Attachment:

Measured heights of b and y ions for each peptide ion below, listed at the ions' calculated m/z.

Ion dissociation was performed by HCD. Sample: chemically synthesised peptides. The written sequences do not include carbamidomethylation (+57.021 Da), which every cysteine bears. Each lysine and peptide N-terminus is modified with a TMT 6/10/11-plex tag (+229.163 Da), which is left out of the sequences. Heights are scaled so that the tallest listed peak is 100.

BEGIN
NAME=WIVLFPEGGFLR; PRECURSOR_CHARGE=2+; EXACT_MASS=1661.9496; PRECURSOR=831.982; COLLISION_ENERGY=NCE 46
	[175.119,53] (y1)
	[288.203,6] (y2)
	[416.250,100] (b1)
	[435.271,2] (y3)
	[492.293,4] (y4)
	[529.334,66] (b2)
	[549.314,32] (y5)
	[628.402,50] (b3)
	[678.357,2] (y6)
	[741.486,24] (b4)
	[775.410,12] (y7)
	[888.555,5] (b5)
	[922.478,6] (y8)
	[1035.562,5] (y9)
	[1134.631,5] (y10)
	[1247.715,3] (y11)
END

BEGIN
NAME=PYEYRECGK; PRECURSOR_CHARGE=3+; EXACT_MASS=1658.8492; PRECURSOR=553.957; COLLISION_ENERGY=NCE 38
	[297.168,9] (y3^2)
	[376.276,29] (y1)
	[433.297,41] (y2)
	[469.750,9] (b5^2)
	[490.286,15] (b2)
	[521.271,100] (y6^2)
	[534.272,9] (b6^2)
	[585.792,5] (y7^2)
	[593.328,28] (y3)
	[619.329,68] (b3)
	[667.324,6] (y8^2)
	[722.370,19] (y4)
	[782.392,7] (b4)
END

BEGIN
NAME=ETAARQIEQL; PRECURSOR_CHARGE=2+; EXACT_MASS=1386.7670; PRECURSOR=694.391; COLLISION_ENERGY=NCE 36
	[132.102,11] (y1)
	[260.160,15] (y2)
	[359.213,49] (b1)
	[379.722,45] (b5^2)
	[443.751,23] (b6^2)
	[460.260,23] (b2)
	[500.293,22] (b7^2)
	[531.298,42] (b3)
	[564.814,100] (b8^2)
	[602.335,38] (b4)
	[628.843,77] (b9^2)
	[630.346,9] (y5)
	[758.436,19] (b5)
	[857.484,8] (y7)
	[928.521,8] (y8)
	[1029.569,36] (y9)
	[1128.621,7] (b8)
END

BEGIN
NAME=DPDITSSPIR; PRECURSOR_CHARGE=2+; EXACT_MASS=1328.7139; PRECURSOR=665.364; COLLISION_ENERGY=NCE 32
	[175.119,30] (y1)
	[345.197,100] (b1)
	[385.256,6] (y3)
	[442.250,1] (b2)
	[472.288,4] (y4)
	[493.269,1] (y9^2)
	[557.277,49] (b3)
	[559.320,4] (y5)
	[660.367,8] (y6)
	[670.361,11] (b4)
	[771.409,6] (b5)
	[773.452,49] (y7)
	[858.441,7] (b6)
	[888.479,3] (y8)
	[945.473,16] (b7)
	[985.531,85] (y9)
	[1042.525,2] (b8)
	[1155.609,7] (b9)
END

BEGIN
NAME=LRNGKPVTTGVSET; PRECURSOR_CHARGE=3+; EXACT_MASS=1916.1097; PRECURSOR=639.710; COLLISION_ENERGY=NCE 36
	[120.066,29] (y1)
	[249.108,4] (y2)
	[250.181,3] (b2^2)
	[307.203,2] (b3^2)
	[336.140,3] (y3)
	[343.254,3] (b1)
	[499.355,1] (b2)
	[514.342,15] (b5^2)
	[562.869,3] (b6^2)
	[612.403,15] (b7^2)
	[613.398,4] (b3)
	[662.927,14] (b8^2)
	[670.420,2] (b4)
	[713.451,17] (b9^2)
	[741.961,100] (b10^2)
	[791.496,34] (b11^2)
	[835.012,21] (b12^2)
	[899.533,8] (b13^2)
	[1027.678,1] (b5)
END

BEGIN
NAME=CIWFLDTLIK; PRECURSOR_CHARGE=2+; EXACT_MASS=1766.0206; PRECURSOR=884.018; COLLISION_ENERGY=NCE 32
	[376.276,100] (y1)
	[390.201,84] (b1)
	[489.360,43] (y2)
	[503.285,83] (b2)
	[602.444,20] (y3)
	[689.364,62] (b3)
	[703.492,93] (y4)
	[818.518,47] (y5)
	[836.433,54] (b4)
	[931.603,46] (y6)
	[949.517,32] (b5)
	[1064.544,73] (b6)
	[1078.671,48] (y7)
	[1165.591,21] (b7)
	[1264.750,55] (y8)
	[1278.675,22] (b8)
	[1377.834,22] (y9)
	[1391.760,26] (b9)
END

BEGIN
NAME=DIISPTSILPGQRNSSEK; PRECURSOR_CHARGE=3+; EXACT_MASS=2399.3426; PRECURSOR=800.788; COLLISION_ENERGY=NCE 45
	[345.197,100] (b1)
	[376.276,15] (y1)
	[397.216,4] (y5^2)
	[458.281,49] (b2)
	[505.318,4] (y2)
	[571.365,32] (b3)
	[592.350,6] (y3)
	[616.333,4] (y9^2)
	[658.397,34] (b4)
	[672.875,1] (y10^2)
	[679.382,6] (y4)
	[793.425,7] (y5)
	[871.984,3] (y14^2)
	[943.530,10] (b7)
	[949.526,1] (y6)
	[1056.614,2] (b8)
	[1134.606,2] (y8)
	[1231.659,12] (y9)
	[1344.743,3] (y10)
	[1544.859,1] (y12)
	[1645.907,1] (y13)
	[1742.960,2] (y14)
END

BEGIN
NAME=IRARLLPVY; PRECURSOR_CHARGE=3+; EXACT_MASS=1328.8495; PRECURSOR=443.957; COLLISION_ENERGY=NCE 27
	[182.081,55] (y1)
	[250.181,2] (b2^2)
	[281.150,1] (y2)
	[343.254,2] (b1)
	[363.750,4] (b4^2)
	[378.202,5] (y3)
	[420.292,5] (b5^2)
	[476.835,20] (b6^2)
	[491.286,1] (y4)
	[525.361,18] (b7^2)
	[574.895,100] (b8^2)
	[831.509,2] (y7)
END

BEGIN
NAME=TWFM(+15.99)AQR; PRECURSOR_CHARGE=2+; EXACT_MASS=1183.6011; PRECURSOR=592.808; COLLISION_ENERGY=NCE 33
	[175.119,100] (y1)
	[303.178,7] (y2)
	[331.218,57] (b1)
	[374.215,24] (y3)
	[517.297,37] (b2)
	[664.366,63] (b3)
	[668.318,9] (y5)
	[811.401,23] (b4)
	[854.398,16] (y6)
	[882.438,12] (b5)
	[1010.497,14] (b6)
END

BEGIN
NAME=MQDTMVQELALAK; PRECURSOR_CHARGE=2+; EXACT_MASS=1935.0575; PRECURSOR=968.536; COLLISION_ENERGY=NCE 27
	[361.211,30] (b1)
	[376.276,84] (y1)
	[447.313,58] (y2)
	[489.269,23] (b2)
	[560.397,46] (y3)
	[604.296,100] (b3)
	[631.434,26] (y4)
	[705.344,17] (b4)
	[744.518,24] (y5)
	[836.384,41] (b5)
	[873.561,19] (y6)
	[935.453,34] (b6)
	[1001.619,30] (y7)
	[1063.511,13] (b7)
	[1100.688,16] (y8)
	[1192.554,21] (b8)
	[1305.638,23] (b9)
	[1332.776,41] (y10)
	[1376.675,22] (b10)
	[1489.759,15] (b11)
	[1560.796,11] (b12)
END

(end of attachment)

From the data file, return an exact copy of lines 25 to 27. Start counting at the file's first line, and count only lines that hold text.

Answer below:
	[376.276,29] (y1)
	[433.297,41] (y2)
	[469.750,9] (b5^2)